Reading Time: 3 minutes

The last six months have caught us flat-footed.  No one was prepared for what was about to happen.  It felt like an unannounced hurricane with steady gale winds, an avalanche to an avid skier or like a sand storm to the lonely desert traveller.

Where ever you were then, as a teacher, you are no longer there today.  Imagine our students with Special Educational Needs( SEN)! It must be a roller coaster for many!

As we have embarked on this new school year; we are doing so, with many uncertainties and unresolved thoughts and  questions. One question I wish to answer is, what can we do for our students with SEN?

Many of our schools have adopted a hybrid system for education delivery. The Hybrid system will vary depending on many factors, including; the age of the students, the level and type of disabilities, the number of children in a family and a host of other considerations.

The basic hybrid model may entail a split of the weekdays   into in-school and  at home/distance learning.

What can teachers do to support our students with SEN?

  1. Talk with the parent/s and the student.  Ask him/her to share with you how they felt last year when they had to be at home because of COVID-19. Was that a good or bad experience and why so? Find out whether, in your position as a teacher, they have any questions they would like to ask you or whether they have anything they would like to share with you and what are they looking forward to in the coming year.
  2. I would also suggest creating a visual timetable for the student, showing days at school and days at home. A visual schedule will give the student an overview of his/her week and can help him or her to be mentally prepared for it.
  3. Encourage parents to allow the students at home; distance learning days to wear their uniforms during school hours. Try to and maintain the times of the school timetable routine, including times for break and lunch while at home, doing distance learning. The method will place them in a school and learning mindset. They will be able to distinguish between school days and non-school days.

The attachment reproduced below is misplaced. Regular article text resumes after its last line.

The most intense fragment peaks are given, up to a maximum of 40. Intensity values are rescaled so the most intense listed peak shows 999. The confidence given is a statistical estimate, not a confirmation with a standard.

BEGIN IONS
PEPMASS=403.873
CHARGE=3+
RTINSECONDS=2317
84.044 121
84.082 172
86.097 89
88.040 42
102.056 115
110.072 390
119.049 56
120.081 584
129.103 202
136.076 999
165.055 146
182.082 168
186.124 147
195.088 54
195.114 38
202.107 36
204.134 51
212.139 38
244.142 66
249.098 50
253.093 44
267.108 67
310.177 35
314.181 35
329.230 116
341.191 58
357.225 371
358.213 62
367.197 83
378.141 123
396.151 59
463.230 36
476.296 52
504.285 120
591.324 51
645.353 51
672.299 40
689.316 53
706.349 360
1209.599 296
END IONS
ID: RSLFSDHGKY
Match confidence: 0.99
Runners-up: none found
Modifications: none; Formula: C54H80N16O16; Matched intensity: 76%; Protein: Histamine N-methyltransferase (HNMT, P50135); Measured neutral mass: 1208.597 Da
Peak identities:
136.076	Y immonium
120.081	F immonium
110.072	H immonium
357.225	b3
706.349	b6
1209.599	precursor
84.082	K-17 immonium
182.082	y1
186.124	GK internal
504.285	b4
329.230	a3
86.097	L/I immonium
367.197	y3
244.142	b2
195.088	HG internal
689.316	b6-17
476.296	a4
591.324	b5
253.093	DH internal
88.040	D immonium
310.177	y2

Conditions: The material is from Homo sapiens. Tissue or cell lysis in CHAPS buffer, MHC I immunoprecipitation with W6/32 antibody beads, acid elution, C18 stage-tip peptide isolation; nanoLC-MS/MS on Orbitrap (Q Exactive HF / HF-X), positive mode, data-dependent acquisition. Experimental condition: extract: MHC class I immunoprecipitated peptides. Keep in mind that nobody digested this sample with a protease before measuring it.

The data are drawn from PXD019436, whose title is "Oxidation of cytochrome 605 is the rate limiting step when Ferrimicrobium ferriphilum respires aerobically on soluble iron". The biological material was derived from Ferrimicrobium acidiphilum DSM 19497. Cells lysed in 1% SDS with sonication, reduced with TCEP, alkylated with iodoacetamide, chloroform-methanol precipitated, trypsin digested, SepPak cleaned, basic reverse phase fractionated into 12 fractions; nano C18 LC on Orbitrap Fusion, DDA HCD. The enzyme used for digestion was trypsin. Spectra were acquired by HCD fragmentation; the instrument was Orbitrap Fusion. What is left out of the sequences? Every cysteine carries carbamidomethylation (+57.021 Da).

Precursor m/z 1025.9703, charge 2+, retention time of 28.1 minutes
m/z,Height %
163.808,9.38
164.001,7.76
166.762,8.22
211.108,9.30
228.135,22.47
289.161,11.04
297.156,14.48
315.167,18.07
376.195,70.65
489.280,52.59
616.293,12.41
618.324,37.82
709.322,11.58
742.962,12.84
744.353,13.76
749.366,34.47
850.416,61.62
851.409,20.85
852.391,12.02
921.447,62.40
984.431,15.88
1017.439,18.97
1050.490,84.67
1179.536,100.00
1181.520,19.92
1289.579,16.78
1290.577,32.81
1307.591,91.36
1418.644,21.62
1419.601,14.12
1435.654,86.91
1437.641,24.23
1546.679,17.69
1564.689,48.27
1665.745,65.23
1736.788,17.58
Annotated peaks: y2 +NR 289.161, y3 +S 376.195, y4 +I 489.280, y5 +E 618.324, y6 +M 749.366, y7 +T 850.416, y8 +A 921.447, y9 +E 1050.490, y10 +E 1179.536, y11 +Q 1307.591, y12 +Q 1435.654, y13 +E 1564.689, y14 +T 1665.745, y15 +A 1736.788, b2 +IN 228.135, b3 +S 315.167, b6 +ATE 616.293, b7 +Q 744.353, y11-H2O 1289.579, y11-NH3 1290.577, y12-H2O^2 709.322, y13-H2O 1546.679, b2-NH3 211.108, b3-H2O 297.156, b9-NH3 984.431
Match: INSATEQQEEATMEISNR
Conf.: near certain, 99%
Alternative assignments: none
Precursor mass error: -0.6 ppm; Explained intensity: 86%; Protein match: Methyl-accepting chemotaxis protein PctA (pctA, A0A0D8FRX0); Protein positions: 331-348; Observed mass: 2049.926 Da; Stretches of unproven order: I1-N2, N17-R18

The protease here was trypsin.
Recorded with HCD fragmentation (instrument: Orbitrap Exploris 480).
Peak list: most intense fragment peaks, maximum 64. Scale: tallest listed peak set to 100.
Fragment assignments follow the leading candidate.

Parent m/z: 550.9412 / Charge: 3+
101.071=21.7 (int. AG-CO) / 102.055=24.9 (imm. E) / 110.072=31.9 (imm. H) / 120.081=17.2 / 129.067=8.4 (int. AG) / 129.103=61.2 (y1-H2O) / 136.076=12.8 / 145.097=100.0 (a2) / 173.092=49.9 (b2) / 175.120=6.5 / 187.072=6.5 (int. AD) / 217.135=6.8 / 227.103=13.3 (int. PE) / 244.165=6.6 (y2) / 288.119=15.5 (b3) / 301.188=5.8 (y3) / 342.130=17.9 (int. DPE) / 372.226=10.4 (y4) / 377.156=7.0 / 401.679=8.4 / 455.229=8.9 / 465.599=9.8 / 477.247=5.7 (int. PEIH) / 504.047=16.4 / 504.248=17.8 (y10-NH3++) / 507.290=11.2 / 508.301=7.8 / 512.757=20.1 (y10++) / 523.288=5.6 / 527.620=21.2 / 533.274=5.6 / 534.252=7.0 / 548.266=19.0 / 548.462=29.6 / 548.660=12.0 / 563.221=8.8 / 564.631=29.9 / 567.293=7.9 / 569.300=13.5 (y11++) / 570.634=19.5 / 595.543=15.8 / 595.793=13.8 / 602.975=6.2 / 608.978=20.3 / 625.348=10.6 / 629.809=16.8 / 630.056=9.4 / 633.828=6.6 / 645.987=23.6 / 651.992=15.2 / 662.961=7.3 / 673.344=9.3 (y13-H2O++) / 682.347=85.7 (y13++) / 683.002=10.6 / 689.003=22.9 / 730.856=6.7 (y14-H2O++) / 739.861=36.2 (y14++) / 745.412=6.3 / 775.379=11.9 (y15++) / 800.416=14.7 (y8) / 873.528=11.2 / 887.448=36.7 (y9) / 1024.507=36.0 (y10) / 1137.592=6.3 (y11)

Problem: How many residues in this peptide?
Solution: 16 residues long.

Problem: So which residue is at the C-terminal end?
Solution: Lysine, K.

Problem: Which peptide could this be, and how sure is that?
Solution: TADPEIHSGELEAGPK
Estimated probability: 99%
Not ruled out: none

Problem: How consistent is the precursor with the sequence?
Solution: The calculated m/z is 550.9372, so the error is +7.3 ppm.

4. Depending on your school, you can also lead small group reading or Math interventions online with your students. Dress for school and lead your sessions. For many students, they will be delighted to see their teacher.  Besides, you can ask them questions and receive immediate feedback. You can give instant praise and rewards, and the students will love it!
  5. Some parents are not very computer literate and struggle with English. There is a way around that too. WhatsApp!! You can send the work via WhatsApp, ask the students to complete the activity, take a picture and then return it to you via Whatsapp. Use every means at your disposal, in accordance with your school’s online and safeguarding protocols.
  6. In-school days can be very challenging. What do the SEN students understand about physical/ social distancing? Your school may have a new code of greeting. If possible, share the new code with the parents, before the students arrive at school, so that they can begin to practice at home, if not, you will have to teach them on arrival.

The future is unknown but it can also be a bright one for our students with SEN!

By: Debbie Hamilton Bogues

Debbie is an experienced international educator, who has spent almost 30 years in education in the Caribbean, USA, UK and the Middle East. She has a passion for students with special education needs.